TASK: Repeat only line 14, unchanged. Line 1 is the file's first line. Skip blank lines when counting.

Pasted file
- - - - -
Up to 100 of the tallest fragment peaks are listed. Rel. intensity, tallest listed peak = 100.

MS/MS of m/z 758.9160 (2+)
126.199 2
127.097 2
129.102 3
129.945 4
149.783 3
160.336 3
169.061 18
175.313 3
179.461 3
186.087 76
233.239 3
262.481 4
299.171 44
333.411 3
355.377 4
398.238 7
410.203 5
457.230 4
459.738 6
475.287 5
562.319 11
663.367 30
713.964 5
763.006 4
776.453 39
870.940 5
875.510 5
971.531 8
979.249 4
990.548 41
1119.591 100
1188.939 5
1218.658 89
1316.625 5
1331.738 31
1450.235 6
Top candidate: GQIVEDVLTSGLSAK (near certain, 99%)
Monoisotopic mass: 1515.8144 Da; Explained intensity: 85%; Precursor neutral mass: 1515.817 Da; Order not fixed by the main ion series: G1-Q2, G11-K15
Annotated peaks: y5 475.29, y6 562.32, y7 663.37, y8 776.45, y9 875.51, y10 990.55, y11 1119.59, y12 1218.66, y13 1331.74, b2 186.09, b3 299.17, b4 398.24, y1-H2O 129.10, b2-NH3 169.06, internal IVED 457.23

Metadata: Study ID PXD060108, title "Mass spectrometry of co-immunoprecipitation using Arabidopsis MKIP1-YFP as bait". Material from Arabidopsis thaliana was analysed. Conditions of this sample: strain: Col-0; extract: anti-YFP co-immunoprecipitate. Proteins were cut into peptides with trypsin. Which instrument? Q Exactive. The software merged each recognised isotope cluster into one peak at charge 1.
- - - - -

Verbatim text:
262.481 4